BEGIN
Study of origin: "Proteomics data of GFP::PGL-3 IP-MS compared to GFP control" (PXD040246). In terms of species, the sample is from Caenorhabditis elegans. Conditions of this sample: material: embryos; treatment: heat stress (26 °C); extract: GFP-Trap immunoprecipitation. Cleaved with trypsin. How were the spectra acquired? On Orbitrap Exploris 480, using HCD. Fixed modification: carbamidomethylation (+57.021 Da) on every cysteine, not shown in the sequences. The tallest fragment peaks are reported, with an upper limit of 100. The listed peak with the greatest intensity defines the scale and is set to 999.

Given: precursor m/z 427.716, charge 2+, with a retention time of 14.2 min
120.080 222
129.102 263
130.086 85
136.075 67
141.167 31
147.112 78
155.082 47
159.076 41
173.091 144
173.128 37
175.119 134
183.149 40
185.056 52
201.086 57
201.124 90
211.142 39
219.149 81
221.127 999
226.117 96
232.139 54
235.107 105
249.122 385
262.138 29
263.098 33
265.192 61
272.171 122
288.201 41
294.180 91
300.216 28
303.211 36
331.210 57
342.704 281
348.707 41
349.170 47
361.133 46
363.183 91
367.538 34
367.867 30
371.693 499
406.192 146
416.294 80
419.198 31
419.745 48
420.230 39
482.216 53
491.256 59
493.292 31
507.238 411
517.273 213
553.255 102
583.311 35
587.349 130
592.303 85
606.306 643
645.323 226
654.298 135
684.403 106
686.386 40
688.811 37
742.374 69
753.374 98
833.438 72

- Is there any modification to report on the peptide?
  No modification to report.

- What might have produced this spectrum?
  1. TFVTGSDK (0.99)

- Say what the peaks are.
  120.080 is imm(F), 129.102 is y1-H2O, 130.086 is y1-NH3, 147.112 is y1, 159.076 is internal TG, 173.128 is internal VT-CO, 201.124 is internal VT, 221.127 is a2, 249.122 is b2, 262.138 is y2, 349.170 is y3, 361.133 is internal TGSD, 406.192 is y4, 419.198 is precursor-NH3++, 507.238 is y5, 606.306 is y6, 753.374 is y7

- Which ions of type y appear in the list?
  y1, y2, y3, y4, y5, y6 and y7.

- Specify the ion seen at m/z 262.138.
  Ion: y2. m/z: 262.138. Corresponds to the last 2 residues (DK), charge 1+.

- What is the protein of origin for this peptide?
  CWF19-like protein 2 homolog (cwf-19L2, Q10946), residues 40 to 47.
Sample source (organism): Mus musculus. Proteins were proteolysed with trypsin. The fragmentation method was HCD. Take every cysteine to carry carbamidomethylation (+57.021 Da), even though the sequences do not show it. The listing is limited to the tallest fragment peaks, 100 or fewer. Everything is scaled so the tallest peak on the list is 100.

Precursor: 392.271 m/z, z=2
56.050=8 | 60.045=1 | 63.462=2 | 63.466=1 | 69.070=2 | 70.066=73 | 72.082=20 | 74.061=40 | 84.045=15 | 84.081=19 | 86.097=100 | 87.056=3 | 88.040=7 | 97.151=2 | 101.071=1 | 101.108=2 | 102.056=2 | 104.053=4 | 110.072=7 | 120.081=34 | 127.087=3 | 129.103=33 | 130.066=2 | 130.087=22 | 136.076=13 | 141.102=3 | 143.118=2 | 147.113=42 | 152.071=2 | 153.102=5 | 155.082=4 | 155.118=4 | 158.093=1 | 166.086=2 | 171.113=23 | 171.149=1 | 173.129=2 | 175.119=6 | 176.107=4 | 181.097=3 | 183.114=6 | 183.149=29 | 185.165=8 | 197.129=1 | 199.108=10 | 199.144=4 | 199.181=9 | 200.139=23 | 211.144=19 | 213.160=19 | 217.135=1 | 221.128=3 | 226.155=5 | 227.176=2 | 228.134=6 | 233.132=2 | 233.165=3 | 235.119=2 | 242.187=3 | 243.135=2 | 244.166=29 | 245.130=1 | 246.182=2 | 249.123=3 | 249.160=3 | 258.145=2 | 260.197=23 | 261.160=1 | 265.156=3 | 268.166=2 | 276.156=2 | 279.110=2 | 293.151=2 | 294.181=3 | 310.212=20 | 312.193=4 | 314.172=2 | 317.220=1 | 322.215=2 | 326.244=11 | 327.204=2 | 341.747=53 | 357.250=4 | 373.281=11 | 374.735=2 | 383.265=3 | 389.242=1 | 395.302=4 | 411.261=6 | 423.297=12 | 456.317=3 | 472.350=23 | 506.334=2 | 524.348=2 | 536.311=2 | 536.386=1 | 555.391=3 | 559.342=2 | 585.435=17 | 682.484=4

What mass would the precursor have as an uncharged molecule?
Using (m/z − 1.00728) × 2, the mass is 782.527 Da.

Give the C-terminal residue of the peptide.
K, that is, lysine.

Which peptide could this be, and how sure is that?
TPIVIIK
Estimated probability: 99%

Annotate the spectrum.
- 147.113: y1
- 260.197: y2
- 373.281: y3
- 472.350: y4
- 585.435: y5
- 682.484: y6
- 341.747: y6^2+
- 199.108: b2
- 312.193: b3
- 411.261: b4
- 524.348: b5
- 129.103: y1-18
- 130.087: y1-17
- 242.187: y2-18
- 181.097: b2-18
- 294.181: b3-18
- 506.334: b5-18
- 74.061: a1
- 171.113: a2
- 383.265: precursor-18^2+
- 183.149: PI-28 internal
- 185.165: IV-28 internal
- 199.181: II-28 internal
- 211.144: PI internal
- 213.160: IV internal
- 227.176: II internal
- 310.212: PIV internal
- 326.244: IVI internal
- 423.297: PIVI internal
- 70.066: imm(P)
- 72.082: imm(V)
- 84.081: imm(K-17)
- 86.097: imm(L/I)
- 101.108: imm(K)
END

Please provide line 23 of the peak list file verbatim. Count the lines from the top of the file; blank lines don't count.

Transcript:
235.107 105